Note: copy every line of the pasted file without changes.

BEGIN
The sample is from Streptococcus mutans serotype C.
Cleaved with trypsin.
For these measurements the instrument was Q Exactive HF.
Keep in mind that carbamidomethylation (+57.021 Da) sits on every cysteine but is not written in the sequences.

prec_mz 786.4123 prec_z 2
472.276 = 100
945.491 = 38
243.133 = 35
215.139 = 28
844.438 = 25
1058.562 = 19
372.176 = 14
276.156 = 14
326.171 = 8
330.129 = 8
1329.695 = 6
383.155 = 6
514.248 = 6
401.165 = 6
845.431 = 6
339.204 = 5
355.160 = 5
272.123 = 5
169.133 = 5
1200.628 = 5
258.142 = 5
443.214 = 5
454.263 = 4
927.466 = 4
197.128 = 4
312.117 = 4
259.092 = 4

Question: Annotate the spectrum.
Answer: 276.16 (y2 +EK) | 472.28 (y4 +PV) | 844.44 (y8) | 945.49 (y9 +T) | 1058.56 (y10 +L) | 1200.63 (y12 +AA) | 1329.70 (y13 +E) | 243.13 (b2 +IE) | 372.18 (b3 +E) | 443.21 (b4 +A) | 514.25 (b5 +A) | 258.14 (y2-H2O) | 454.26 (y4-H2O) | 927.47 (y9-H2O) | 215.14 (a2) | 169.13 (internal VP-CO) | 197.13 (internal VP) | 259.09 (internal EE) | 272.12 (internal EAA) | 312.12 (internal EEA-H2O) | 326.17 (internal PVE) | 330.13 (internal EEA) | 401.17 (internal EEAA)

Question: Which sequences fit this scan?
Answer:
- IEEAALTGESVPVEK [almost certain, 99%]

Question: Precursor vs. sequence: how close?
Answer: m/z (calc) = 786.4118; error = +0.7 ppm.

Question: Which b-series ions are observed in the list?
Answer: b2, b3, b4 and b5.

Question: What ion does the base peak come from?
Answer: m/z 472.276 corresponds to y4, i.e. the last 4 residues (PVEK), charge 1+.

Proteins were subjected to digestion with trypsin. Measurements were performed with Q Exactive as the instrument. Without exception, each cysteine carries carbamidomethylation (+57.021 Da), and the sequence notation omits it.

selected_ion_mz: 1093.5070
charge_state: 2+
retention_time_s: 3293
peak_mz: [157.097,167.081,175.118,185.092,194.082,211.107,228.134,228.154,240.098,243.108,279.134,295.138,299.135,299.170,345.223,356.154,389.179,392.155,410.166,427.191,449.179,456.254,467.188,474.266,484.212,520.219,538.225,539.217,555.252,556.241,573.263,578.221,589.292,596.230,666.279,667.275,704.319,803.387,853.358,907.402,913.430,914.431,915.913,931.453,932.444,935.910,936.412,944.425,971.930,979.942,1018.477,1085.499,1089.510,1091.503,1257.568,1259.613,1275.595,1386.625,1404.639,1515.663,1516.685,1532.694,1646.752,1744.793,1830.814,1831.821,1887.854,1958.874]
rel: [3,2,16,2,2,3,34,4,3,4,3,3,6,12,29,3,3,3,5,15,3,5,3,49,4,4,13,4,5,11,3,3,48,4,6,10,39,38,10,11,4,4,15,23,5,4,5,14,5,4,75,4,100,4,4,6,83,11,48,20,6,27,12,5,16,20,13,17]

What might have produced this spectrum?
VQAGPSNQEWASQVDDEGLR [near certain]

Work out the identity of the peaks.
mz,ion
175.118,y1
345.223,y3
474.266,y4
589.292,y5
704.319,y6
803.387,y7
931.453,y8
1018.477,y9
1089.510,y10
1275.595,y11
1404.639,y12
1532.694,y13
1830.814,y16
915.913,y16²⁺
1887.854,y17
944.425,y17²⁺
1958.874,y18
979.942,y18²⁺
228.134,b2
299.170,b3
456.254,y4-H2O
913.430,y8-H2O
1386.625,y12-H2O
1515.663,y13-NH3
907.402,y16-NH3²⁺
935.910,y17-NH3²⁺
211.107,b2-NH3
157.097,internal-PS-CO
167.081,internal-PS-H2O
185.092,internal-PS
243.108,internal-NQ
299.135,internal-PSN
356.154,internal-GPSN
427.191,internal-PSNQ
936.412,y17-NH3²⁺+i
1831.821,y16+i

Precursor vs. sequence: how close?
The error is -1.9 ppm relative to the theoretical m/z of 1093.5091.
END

The sample is from Streptococcus mutans serotype C.
Cleaved with trypsin.
For these measurements the instrument was Q Exactive HF.
Keep in mind that carbamidomethylation (+57.021 Da) sits on every cysteine but is not written in the sequences.

prec_mz 786.4123 prec_z 2
472.276 = 100
945.491 = 38
243.133 = 35
215.139 = 28
844.438 = 25
1058.562 = 19
372.176 = 14
276.156 = 14
326.171 = 8
330.129 = 8
1329.695 = 6
383.155 = 6
514.248 = 6
401.165 = 6
845.431 = 6
339.204 = 5
355.160 = 5
272.123 = 5
169.133 = 5
1200.628 = 5
258.142 = 5
443.214 = 5
454.263 = 4
927.466 = 4
197.128 = 4
312.117 = 4
259.092 = 4

Question: Annotate the spectrum.
Answer: 276.16 (y2 +EK) | 472.28 (y4 +PV) | 844.44 (y8) | 945.49 (y9 +T) | 1058.56 (y10 +L) | 1200.63 (y12 +AA) | 1329.70 (y13 +E) | 243.13 (b2 +IE) | 372.18 (b3 +E) | 443.21 (b4 +A) | 514.25 (b5 +A) | 258.14 (y2-H2O) | 454.26 (y4-H2O) | 927.47 (y9-H2O) | 215.14 (a2) | 169.13 (internal VP-CO) | 197.13 (internal VP) | 259.09 (internal EE) | 272.12 (internal EAA) | 312.12 (internal EEA-H2O) | 326.17 (internal PVE) | 330.13 (internal EEA) | 401.17 (internal EEAA)

Question: Which sequences fit this scan?
Answer:
- IEEAALTGESVPVEK [almost certain, 99%]

Question: Precursor vs. sequence: how close?
Answer: m/z (calc) = 786.4118; error = +0.7 ppm.

Question: Which b-series ions are observed in the list?
Answer: b2, b3, b4 and b5.

Question: What ion does the base peak come from?
Answer: m/z 472.276 corresponds to y4, i.e. the last 4 residues (PVEK), charge 1+.

Proteins were subjected to digestion with trypsin. Measurements were performed with Q Exactive as the instrument. Without exception, each cysteine carries carbamidomethylation (+57.021 Da), and the sequence notation omits it.

selected_ion_mz: 1093.5070
charge_state: 2+
retention_time_s: 3293
peak_mz: [157.097,167.081,175.118,185.092,194.082,211.107,228.134,228.154,240.098,243.108,279.134,295.138,299.135,299.170,345.223,356.154,389.179,392.155,410.166,427.191,449.179,456.254,467.188,474.266,484.212,520.219,538.225,539.217,555.252,556.241,573.263,578.221,589.292,596.230,666.279,667.275,704.319,803.387,853.358,907.402,913.430,914.431,915.913,931.453,932.444,935.910,936.412,944.425,971.930,979.942,1018.477,1085.499,1089.510,1091.503,1257.568,1259.613,1275.595,1386.625,1404.639,1515.663,1516.685,1532.694,1646.752,1744.793,1830.814,1831.821,1887.854,1958.874]
rel: [3,2,16,2,2,3,34,4,3,4,3,3,6,12,29,3,3,3,5,15,3,5,3,49,4,4,13,4,5,11,3,3,48,4,6,10,39,38,10,11,4,4,15,23,5,4,5,14,5,4,75,4,100,4,4,6,83,11,48,20,6,27,12,5,16,20,13,17]

What might have produced this spectrum?
VQAGPSNQEWASQVDDEGLR [near certain]

Work out the identity of the peaks.
mz,ion
175.118,y1
345.223,y3
474.266,y4
589.292,y5
704.319,y6
803.387,y7
931.453,y8
1018.477,y9
1089.510,y10
1275.595,y11
1404.639,y12
1532.694,y13
1830.814,y16
915.913,y16²⁺
1887.854,y17
944.425,y17²⁺
1958.874,y18
979.942,y18²⁺
228.134,b2
299.170,b3
456.254,y4-H2O
913.430,y8-H2O
1386.625,y12-H2O
1515.663,y13-NH3
907.402,y16-NH3²⁺
935.910,y17-NH3²⁺
211.107,b2-NH3
157.097,internal-PS-CO
167.081,internal-PS-H2O
185.092,internal-PS
243.108,internal-NQ
299.135,internal-PSN
356.154,internal-GPSN
427.191,internal-PSNQ
936.412,y17-NH3²⁺+i
1831.821,y16+i

Precursor vs. sequence: how close?
The error is -1.9 ppm relative to the theoretical m/z of 1093.5091.